Should You Try Algal Proteins? The 101 on Chlorella and Spirulina

Blue pancakes, emerald-green smoothies, teal overnight oats. For the technicolor hues of these social media darlings, we have microalgae to thank, specifically spirulina and chlorella. Not only do these plant foods, which come in powdered, tablet, or capsule form, look cool—they’re also rich in nutrients. Read on to learn more, including how you can integrate these newly popular ingredients into your diet.

A sea of health benefits

For plant foods, chlorella and spirulina are particularly rich in protein, according to a 2017 article in the peer-reviewed scientific open-access journal, Foods. A tablespoon of spirulina, for instance, boasts about four grams. For vegan athletes in particular, spirulina and chlorella are excellent sources of the macronutrient. In fact, for this reason, spirulina—deemed a “super food” by the World Health Organization—has been used by American astronauts as a dietary supplement.

According to Healthline, both types of microalgae are also high in omega-3 fatty acids. Rich in vitamins, minerals, and antioxidants, they might benefit blood sugar control, blood fat composition, blood pressure, cholesterol, and gastrointestinal health as well, several studies have suggested.

How to include algal proteins in your diet

You can supplement with chlorella or spirulina by taking them in pill or tablet form. That said, since spirulina and chlorella can pose some health risks, check with your doctor before beginning to supplement with them. For instance, “their high Vitamin K content could be problematic for individuals on blood thinning medications,” says Kristin Kirkpatrick, RD, the Cleveland Clinic, who adds that long-term studies on the safety and claims associated with these supplements are lacking.

If you’d still like to try them, “a standard daily dose of spirulina is 1 to 3 grams, but doses of up to 10 grams per day have been used effectively,” according to Healthline. Since supplements are not regulated by the federal government, look for products with third-party seals, for example from NSF International or the United States Pharmacopeial Convention.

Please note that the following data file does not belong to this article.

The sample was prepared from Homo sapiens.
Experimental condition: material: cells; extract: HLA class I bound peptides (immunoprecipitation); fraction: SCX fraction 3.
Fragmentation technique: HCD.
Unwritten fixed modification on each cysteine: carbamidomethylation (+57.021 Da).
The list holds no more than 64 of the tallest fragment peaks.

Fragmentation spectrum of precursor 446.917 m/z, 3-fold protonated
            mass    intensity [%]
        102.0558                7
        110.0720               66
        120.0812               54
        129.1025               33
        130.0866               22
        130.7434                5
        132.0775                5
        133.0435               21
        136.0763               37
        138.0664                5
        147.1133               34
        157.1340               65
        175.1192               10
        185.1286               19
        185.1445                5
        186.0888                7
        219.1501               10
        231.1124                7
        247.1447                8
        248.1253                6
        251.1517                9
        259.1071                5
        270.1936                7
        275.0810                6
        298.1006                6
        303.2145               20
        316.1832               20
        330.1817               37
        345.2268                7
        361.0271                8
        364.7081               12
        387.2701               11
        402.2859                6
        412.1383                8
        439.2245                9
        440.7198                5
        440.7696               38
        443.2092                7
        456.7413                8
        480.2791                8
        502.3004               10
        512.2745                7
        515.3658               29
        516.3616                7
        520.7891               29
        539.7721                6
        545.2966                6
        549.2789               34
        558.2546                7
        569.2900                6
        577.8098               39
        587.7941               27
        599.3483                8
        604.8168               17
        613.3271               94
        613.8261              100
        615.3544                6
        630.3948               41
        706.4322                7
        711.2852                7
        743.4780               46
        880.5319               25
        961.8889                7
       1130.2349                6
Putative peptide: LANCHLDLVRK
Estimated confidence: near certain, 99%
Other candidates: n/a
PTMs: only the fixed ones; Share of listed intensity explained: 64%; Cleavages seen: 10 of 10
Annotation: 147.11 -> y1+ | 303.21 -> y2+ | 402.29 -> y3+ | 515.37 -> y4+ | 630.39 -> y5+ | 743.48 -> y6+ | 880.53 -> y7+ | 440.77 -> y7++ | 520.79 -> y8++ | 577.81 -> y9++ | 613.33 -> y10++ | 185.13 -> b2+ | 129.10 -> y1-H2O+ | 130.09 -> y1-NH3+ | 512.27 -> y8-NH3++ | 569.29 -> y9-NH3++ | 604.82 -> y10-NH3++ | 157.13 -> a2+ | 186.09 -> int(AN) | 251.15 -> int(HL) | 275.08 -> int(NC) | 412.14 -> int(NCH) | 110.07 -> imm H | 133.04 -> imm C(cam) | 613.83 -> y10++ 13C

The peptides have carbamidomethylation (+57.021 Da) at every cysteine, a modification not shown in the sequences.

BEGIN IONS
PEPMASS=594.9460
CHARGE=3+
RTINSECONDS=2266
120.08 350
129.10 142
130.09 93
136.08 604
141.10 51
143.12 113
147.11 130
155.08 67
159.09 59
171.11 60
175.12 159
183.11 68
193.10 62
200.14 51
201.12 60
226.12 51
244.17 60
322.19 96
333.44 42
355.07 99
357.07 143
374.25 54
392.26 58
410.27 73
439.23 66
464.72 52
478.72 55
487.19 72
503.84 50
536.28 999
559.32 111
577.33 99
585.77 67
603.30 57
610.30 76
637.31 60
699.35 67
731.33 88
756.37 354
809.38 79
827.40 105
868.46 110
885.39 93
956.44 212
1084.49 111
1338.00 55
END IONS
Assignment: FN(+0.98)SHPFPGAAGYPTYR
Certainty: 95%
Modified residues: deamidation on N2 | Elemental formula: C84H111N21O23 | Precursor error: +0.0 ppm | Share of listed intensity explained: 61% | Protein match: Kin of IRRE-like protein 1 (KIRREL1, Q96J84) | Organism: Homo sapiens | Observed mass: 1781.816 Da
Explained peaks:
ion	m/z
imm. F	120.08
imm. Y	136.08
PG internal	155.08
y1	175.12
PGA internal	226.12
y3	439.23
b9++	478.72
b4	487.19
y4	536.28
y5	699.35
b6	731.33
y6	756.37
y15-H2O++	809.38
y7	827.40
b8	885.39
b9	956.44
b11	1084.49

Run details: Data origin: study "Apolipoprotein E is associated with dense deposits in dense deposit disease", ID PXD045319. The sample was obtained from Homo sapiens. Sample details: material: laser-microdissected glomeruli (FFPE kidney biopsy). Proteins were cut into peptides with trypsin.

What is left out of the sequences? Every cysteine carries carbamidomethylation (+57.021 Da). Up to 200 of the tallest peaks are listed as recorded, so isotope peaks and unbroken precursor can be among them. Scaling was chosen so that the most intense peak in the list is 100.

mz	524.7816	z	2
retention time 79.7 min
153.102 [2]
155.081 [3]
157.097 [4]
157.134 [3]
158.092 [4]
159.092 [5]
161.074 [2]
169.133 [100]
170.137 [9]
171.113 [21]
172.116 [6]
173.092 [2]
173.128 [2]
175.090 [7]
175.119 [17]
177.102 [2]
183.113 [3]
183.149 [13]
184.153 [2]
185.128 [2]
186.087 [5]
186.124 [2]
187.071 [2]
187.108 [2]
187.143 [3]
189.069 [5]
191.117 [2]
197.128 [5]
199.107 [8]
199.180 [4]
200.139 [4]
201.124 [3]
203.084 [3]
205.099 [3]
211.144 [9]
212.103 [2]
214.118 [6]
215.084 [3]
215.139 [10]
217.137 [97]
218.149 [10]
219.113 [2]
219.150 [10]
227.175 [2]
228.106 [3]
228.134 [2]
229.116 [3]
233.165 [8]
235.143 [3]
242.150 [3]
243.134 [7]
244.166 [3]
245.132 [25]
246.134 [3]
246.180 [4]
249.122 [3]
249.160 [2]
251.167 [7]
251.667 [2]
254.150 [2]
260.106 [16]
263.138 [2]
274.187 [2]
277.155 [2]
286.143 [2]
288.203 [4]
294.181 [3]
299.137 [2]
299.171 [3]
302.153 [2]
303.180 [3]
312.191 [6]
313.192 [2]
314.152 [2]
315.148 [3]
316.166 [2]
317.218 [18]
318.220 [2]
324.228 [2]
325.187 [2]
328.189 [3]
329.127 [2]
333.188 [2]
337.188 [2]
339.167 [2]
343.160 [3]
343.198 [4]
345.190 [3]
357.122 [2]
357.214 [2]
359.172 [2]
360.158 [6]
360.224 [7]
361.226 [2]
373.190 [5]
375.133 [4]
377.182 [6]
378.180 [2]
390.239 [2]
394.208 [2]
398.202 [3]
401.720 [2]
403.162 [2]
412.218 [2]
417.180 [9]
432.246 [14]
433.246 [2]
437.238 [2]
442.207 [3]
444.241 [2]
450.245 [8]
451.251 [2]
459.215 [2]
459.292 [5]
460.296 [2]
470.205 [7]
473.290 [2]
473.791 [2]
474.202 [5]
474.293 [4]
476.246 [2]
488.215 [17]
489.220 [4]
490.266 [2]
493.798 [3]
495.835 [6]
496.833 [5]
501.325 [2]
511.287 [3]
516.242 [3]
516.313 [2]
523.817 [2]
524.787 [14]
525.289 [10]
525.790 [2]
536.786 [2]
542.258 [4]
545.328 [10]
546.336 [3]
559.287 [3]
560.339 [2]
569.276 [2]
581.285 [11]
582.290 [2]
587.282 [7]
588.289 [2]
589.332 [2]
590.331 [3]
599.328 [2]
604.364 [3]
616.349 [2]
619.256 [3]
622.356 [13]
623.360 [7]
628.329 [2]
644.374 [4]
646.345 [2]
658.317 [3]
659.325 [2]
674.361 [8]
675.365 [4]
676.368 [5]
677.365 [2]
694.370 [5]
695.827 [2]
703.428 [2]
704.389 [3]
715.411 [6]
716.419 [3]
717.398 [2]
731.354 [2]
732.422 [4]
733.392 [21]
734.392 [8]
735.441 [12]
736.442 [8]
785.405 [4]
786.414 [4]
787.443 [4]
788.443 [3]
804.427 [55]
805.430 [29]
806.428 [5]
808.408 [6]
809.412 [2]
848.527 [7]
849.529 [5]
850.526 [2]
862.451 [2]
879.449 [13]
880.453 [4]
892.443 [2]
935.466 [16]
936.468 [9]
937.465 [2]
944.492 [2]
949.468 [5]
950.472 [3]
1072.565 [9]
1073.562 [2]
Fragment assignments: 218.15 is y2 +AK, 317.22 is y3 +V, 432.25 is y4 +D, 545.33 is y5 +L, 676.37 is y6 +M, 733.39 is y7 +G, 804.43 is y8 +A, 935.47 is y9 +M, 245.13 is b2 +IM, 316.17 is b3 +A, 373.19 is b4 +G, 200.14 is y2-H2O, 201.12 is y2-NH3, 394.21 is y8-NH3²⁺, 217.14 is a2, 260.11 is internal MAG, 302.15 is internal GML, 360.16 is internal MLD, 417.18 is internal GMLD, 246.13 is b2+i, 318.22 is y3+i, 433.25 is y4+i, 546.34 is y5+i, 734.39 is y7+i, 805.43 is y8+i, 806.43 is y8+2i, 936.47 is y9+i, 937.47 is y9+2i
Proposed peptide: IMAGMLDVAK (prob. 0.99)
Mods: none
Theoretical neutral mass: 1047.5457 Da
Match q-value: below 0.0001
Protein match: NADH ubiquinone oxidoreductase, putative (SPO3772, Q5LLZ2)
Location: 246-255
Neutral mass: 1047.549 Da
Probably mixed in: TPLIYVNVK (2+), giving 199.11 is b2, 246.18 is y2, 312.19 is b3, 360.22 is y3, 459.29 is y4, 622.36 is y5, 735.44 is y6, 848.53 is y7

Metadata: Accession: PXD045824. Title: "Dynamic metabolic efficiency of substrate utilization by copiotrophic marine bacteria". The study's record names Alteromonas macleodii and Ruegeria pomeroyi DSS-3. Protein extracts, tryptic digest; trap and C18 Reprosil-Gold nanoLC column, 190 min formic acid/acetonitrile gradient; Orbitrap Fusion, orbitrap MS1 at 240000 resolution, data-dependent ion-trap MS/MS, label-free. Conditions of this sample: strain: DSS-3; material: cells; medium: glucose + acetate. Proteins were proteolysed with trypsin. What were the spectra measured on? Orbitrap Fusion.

If you’d rather not pop pills, cook with powdered versions. Just know that, since spirulina and chlorella taste like seaweed, they’re best-suited for savory dishes, like miso soup. In sweeter preparations, such as my Mint-Chocolate Smoothie with Spirulina (recipe below), use ingredients with stronger flavors, like fresh mint or cocoa powder. They’ll overpower the microalgaes’ fishy notes.

Mint-Chocolate Smoothie With Spirulina

Makes 3 cups (3 to 4 servings)

Dark green in hue, this sweet minty smoothie is loaded with nutrients. To make it a meal replacement, swap in soymilk for the almond milk. For a more decadent twist, top with chocolate chips instead of the cocoa powder.

2 cups unsweetened vanilla almond milk
1 small extremely ripe banana
1/2 cup frozen pineapple cubes
1/3 cup fresh mint leaves
2 whole dates, pitted
2 tablespoons powdered spirulina or chlorella
1 teaspoon unsweetened cocoa powder, plus about ¼ tsp extra for sprinkling, divided
1/8 teaspoon salt

Add all ingredients to a blender, and puree until smooth. Divide among four glasses and sprinkle each serving with a pinch of cocoa powder. Serve.

Photo credit: maramorosz, Shutterstock